In Japan, the proportion of infected people in their 20s increased during the expansion period, indicating that this age group played a major role in the epidemic. The fourth wave was larger in Osaka than in Tokyo, as was the spread of infection among people in their 20s. The generation-specific reproduction number for people in their 20s was 1.94 in Tokyo and 2.53 in Osaka. When one specifically examines the night users of major stations in downtown areas of Tokyo and Osaka to specifically ascertain differences in behavioral changes in people in their 20s, the numbers of users at Shibuya and Shinjuku stations in Tokyo remained fundamentally constant, at about 40% of the 2019 population from early February to mid-March, with a gradual increase starting from the week of March 22. The station users at the Osaka and Namba stations in Osaka were nearly 60% of the 2019 station users in mid-February; they reached about 80% in March. According to a survey using mobile phones, about 40% of the people present at 21:00 in the period January 4–17, 2021, around Shinjuku and Shibuya stations were in their 20s . In addition, the downtown area was considered an infected area. The emergency declaration requested that restaurants with alcohol refrain from operating. A survey in Toyama, a regional city, showed that snack and karaoke bars each accounted for more than 20% of infected areas . In Japan, as of April 20, 2021, the nationwide trend of infection spread during the fourth wave was mainly driven by people in their 20s and 30s . By comparison, in the US, the contact rate during the epidemic was significantly higher among men younger than 45 years than in the remainder of the population . The epidemic persisted mainly because of people of 20–49 years .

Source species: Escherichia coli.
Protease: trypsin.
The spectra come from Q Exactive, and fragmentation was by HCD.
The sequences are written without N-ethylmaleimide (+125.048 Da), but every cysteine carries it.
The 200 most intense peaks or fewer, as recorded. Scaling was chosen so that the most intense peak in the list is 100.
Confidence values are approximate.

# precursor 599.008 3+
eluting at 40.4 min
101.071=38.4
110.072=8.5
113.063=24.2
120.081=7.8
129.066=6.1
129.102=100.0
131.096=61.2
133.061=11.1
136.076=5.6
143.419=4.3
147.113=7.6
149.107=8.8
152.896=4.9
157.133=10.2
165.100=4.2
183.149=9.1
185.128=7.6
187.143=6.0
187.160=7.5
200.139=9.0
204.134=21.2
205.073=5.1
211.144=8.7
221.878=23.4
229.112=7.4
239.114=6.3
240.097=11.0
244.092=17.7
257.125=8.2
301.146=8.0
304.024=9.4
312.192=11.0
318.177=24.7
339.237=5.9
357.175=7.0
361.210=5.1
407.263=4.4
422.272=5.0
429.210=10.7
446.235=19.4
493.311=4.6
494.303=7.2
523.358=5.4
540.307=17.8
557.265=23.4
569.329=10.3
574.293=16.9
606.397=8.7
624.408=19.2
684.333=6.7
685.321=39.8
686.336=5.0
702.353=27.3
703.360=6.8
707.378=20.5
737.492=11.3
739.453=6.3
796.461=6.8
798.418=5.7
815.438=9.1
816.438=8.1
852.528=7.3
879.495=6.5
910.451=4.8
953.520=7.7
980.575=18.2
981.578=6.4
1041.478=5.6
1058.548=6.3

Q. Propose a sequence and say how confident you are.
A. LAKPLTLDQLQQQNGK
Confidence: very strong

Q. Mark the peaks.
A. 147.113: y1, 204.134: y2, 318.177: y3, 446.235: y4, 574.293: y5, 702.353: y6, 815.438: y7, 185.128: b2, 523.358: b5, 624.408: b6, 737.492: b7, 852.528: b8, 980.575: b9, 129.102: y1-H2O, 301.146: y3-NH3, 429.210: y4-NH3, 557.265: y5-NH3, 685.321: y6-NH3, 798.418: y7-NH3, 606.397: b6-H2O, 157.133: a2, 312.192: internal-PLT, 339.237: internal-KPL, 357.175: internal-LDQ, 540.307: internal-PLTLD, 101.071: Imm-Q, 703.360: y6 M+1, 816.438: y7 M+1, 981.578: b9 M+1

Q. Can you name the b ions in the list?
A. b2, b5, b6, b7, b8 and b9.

Vaccination against SARS-Cov-2 virus is necessary to suppress COVID-19, but vaccination in Japan was not done in time to prevent or mitigate the fourth wave. How would the epidemic have changed if vaccination had been available in time? Because the epidemic is age-specific, the following two ideas have been proposed. The first is that the epidemic is sustained by young and middle-aged adults. Therefore vaccination of this generation would best control COVID-19 . The second idea is that vaccination of high-risk older adults is the best way to reduce the burdens of COVID-19 . Studies in the US showed that vaccinating the elderly population specifically, rather than a given group with numerous infected people, was superior in terms of protecting elderly people [26, 27]. In Japan, as in the US, the risk of COVID-19 infection was higher among elderly people , and elderly people were assigned priority for vaccination. Simulations using a simplified model of the fourth expansion wave showed that if vaccination rates were equal, the number of infected people in their 60s and older would be lower in Japan once people in this group had been vaccinated, as in the US. When vaccine supplies are sufficient, priority should be assigned to high-risk elderly people. However, if vaccine supplies are not sufficient, the idea of vaccinating a given group with numerous infected people must be considered. The numbers of people in their 60s and older are 2.2 and 2.9 times greater, respectively, than those of people in their 20s in Tokyo and Osaka. The amount of vaccine required to vaccinate 30% of people in their 60s and older would be sufficient to vaccinate 60% of people in their 20s. The simulation results show that vaccinating 60% of people in their 20s would reduce the total number of infected people more than vaccinating 30% of people in their 60s and older, although the number of infected people aged over 60 years would be about the same. However, vaccination of people of younger generations has the social benefit of mitigating silent transmission , although vaccination of infected people who are less likely to show symptoms might not be achievable in a voluntary manner. In a survey administered before vaccination began, among corporate workers in their 20s or younger in Japan, 49% intended to be vaccinated; 23% did not . After a vaccine scare, it is difficult to achieve adequate coverage via voluntary vaccination based on a general discussion of the personal benefits and shortcomings of vaccination .